U.S. Department of Energy / Flickr
Businesses get on board with government to bring more electric vehicles and public transport to a city poised to grow.
Outreach to car dealers, employers and the public is helping Columbus, Ohio, accelerate the move to clean transportation.
“Transportation is a driving generator of greenhouse gas emissions,” said spokesperson Jennifer Fening of the Columbus Partnership. She reported on progress in her keynote speech last month at the Ohio Environmental Protection Agency’s 2019 Sustainability Conference.
Transportation is the largest source nationwide of greenhouse gas emissions, with a 29% share in 2017, according to federal EPA data. And the share for transportation in Ohio in 2016 was 30.5%, according to the Energy Information Administration. (The state’s electric sector still accounted for almost four-tenths of Ohio’s carbon dioxide emissions that year.)
The Smart Columbus program aims to tackle the problem by increasing electric vehicle use, public transit and ride-sharing.
The program began when the U.S. Department of Transportation issued its first Smart City Challenge at the end of 2015. Columbus beat out more than six dozen competitors for a $40 million grant. An additional $10 million grant came from the Paul G. Allen Family Foundation, along with more than half a billion dollars worth of investments and other commitments from businesses.
Dealing with car dealers
“Our goal by the first quarter of 2020 is to drive EV adoption to 1.8%” of new car sales, Fening said. That sounds small, but it’s five times the 0.37% for the seven-county central Ohio region at the end of the first quarter of 2017, which is the program’s baseline. And even the small increase in market share could jump-start further sales.
Nationwide, electric vehicles accounted for about 2% of all new car sales in 2018. California was in first place with just over 7.8%.
The Smart Columbus program educated dealers so salespeople could talk knowledgeably about all-electric and hybrid electric models, instead of steering people to more familiar gas-powered cars.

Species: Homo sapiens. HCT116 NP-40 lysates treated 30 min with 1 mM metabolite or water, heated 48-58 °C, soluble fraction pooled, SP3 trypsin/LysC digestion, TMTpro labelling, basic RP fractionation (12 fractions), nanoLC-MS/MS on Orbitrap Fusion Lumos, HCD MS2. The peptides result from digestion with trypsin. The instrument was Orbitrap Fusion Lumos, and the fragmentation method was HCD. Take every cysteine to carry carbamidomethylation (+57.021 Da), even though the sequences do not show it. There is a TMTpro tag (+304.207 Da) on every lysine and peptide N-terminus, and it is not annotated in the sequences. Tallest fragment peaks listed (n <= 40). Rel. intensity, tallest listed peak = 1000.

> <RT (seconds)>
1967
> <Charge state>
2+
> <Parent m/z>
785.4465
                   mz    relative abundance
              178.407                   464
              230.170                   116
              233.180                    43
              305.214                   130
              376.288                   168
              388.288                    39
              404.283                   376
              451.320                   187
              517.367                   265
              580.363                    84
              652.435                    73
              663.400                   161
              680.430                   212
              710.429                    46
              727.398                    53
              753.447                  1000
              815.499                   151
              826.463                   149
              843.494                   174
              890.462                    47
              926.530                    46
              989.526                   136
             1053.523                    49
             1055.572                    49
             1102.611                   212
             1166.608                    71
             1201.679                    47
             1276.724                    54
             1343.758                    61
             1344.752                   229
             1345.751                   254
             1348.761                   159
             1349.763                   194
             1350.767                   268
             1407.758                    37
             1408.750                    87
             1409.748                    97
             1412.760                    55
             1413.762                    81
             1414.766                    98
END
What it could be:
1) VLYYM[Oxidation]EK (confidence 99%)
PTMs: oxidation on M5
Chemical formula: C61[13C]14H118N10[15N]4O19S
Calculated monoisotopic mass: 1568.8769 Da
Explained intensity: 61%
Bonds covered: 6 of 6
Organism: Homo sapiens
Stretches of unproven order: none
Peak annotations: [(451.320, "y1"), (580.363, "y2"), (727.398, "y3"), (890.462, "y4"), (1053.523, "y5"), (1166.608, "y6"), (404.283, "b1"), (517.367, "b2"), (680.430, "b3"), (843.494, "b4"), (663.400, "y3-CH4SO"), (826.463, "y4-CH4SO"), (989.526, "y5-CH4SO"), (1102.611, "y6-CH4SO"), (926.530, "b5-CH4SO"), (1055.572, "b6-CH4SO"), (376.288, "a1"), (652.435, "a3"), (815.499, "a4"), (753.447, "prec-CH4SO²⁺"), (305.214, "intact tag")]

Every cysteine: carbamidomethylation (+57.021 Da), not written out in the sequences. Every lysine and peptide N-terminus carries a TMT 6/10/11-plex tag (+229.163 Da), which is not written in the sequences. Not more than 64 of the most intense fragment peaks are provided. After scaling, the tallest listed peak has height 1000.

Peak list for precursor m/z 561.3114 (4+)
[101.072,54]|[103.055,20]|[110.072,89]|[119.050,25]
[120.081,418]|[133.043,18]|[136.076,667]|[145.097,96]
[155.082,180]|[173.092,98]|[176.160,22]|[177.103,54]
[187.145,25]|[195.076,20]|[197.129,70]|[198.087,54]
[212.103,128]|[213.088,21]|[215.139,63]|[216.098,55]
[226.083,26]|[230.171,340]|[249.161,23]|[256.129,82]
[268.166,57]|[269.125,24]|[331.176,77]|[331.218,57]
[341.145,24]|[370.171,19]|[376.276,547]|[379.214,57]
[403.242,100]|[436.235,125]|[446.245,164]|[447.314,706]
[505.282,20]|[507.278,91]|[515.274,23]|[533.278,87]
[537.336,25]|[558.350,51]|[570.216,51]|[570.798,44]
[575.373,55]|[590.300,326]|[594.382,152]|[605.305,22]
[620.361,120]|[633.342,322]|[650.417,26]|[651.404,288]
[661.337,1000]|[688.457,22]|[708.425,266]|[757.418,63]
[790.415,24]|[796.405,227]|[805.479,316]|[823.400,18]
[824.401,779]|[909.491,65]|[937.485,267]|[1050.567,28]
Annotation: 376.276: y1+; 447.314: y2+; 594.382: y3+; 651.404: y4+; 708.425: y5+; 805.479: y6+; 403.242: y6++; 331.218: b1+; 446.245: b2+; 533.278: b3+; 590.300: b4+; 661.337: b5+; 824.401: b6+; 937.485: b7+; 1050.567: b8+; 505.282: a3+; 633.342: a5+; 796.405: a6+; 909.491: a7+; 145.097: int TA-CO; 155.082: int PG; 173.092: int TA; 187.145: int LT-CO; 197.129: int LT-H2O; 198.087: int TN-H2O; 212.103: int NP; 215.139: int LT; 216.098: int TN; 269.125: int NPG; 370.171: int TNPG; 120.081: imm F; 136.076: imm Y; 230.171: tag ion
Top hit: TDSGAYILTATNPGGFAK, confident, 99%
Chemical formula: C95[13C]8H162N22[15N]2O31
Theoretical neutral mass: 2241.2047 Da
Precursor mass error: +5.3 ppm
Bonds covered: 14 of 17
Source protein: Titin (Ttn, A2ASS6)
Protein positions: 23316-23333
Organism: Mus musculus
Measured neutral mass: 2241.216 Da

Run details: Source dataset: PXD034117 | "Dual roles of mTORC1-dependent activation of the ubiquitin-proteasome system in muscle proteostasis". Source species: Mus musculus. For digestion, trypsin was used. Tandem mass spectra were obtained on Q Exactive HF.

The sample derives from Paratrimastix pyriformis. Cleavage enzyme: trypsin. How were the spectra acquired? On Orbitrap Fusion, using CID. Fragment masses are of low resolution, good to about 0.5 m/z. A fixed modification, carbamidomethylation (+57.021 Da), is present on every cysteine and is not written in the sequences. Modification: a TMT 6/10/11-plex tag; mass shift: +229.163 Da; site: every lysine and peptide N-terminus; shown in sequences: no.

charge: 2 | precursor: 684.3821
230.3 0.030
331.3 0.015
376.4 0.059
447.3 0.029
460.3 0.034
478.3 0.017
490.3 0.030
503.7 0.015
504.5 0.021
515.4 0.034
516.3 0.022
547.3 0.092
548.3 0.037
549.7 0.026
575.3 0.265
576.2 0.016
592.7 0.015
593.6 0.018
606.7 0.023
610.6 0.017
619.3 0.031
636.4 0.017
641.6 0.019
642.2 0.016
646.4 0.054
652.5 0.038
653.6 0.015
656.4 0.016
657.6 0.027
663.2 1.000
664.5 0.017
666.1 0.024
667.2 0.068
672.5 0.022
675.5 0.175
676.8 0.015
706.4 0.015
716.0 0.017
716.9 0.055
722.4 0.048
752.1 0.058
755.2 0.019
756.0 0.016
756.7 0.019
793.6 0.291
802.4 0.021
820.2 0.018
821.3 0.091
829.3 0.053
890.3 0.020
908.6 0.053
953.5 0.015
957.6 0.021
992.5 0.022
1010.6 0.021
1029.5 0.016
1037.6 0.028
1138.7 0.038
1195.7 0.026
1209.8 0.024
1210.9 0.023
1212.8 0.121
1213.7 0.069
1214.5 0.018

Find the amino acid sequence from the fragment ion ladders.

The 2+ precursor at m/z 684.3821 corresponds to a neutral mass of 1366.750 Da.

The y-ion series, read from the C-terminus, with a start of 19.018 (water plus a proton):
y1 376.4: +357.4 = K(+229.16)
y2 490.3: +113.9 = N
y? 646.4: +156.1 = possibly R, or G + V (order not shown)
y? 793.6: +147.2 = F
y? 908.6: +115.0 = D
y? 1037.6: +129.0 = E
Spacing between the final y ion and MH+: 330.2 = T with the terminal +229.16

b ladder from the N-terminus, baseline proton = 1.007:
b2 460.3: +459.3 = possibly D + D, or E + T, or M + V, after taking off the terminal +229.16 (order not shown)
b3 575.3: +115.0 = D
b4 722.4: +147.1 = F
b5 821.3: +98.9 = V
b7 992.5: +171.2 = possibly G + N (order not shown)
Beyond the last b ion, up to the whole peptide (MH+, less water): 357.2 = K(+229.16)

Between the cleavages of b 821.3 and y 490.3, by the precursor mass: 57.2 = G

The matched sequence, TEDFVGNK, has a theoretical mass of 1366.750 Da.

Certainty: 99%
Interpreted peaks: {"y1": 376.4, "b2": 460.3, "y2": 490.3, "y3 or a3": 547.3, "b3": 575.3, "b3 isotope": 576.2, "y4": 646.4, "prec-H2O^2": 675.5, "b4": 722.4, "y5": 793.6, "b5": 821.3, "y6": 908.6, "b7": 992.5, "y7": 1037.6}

Yet getting more electric vehicles into Ohio was something of a roadblock.
“It’s difficult to sell a vehicle if you don’t have it,” said Matt Ringlien at Dave Gill Chevrolet in Columbus. Manufacturers have been sending the largest numbers of electric vehicles to the coasts, where market share is greater, he noted.
Another bump in the road was that Ohio didn’t have legal targets setting numbers of electric vehicles to be made and delivered to the state, which California and some other states have.
“Absent those policies, we really needed to create a market on our own,” Fening said. With more dealer interest, deliveries into the state have started to inch forward.
Let people experience electric vehicle rides
Driving demand is also part of Smart Columbus’s electric vehicle strategy. The Smart Columbus Experience Center is a showroom that invites people to learn about and test drive electric vehicles.
“That test drive is something we’ve found is really transformational in that educational experience,” Fening said.
Smart Columbus also goes out to workplaces, so employees can sign up for a 30-minute test drive experience. “We will come for a day or a whole week with a fleet of 12 to 15 vehicles,” Fening said.
“We have loaned the group a Volt and Bolt from our own inventory to help the Chevy brand of EVs get exposure to hundreds of employees at local businesses,” Ringlien said. Sales leads and referrals have resulted, he added.
Dave Gill Chevrolet was Ohio’s top electric vehicle sales leader in 2018, with roughly 10% of its total sales being electric vehicles. For comparison, the state’s overall Chevrolet sales leader had 6.5 times as many new cars sold. However, only about 0.01% of that dealer’s sales were electric vehicles, Ringlien noted.